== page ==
Critical Self-Reflection + Contemporary Art (Pt.2 of Critical Arts Pedagogy)
Originally Published in Art Education Journal, 74:5, 19-24, DOI: 10.1080/00043125.2021.1928468
Contemporary Art and Identity
Critical self-reflection, including understanding one’s multiple intersecting identities and their position within systems of power, is foundational to both ethnic studies education and antiracist identity work (Crenshaw, 2017; Sleeter & Zavala, 2020). Our final project leads students through some of this identity work, grounding them in their positionality and helping them recognize their own spaces of power, oppression, and privilege.
We begin this project with identity mapping. I stand at the front of the room—modeling the self-work and emotional poignancy I ask of them—as I map my own identities on the board (Figure 2). I begin with my name and five lines branching out to different contexts in my life: School, Family, Friends, Personal, and Society. “How many of you are a slightly different person when you are hanging with your friends than you are while visiting an elder in your family?” I ask. We laugh as the majority of the class raise their hands. This framing helps students recognize the way social context shapes identity and how each individual exists as multiple identities within different contexts.
Next, I name and list two to three roles that I play within each of the contexts listed. Under School, I write “teacher, employee, coworker.” Students follow along, completing their charts as we talk, writing “student, classmate, athlete”—whatever applies. Under Personal, I write “artist, intellectual, avid reader.” Under Family, I write “daughter, sister, Persian, Sufi.” When we get to Society, I ask students to help. “What should I write here? If you didn’t know me, what identities would you assume I hold?” Students hesitate, giggling, but eventually offer up, “Woman, 30-something, White? Vaguely ethnic?” I explain that, in some contexts, I pass as White, but in other environments I read as Middle Eastern: for instance, when I attended a primarily White institution for college, or when I am at the airport with my family, and we are “randomly selected” to have our bags searched.
Under each role, we add two to three qualities. As a sister, I am competitive and needy. As an artist, I am creative, spiritual, and obsessive. “What should I put for teacher?” I ask them. “Helpful, funny, weird, moody.” Fair enough. Next, they help expand on my roles in society—what qualities would strangers assume I have? Again, with hesitance and giggles, they volunteer adjectives to add to my map. Women are seen as weak, emotional, crazy. White people are assumed to be wealthy, racist, and shallow. Middle Eastern people are viewed as terrorists, conservative, and oppressed. Students continue to fill in their identity maps—how do they believe society views them? What stereotypes and biases are at play when we face the world? We work alongside each other, as I add to my map on the board: Illustrating, annotating, and writing notes to myself, I circle the characteristics most important to me, draw an X over qualities with which I disagree, crowns where I hold power or privilege, lines between similar concepts, and so on. In short, I process what I have just unpacked through visual annotations. Students do the same.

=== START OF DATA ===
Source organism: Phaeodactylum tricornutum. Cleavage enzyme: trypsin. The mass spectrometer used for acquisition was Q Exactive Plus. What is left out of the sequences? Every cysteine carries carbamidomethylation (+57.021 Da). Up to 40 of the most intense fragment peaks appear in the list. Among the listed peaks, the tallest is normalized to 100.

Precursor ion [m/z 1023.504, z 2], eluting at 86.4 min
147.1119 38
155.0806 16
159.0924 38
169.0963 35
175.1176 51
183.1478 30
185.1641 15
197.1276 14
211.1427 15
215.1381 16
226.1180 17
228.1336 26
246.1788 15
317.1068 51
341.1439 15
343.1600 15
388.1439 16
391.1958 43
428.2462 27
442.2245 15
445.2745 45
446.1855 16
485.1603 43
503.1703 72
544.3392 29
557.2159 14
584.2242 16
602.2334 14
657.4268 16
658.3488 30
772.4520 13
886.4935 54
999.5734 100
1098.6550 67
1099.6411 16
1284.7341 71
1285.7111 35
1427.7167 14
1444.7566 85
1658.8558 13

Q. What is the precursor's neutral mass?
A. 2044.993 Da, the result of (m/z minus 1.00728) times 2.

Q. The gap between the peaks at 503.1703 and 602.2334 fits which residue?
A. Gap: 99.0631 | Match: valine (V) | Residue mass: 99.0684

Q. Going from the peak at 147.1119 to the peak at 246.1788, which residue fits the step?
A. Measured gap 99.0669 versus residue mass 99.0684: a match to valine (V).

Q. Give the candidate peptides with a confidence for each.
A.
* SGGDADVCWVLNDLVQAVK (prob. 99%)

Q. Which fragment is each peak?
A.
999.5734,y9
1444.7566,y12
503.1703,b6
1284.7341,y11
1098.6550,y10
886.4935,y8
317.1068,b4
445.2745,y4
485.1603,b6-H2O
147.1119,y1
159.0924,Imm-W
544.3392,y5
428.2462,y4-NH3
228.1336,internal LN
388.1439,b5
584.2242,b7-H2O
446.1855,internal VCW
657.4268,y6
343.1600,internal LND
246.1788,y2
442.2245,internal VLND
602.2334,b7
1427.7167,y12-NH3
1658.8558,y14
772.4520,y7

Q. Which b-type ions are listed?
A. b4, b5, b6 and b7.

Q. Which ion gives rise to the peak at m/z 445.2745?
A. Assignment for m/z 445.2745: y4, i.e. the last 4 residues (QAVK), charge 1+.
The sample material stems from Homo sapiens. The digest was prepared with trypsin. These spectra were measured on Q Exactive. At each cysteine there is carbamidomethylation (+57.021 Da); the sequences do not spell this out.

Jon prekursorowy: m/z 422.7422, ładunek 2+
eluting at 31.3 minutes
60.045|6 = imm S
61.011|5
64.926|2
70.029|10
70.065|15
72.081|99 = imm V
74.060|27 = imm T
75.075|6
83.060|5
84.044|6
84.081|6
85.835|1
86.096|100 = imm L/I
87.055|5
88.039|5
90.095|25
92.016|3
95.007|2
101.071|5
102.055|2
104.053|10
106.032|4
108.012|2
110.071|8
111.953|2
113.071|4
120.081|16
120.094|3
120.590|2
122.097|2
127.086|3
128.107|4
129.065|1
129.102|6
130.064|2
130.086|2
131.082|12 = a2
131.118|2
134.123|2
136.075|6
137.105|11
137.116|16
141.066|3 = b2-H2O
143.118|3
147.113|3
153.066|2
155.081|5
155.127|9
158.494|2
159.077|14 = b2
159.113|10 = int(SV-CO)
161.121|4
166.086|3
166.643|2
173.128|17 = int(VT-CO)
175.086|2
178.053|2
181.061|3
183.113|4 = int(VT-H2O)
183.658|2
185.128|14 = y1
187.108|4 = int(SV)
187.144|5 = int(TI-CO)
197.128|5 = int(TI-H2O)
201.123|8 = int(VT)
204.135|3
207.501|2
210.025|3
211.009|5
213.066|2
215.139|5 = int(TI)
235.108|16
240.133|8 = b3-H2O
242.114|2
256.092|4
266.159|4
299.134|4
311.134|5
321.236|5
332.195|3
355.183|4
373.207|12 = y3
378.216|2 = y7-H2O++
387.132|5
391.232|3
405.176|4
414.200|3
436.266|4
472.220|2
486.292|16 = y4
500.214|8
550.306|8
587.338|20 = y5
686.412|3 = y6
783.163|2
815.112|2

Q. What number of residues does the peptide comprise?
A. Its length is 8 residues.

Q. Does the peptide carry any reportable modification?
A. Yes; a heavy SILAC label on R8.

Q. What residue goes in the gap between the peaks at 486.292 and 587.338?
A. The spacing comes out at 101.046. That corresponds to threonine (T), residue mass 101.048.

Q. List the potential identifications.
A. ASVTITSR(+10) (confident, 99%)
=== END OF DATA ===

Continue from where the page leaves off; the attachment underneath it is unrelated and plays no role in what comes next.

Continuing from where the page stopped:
We spend our 2nd day examining a broad collection of contemporary artists who investigate identity through their work. I prepare an online gallery of artwork and articles, choosing artists carefully to include a broad range of topics and issues in identity. Students break into small groups, and each group enters into a dialogue about a single artist’s work—analyzing, interpreting, and debating what they will ultimately share with the class. Optional conversation prompts are on the board: “What is the hidden message? What does this artwork suggest about how identity is formed? What issues in identity are the artist exploring in their artwork? Make connections between this artwork and what you know about society or history.”
The presentations are profound—because students have been developing their critical consciousness throughout the year, they are well equipped to recognize the critical themes investigated by each artist. Students note the intentional centering of Blackness in Kerry James Marshall’s paintings, discuss issues of cultural appropriation and erasure brought up by James Luna’s performance pieces, and identify issues of representation in Lalla Essaydi’s self-portraits.
As students present, we take notes of the emerging common themes: race, gender, sexuality, immigration, religion, gentrification, assimilation, beauty standards, body image, family structure, and much more. At the end of the period, we have written on the board a long student-generated list of “issues in identity” explored in contemporary art.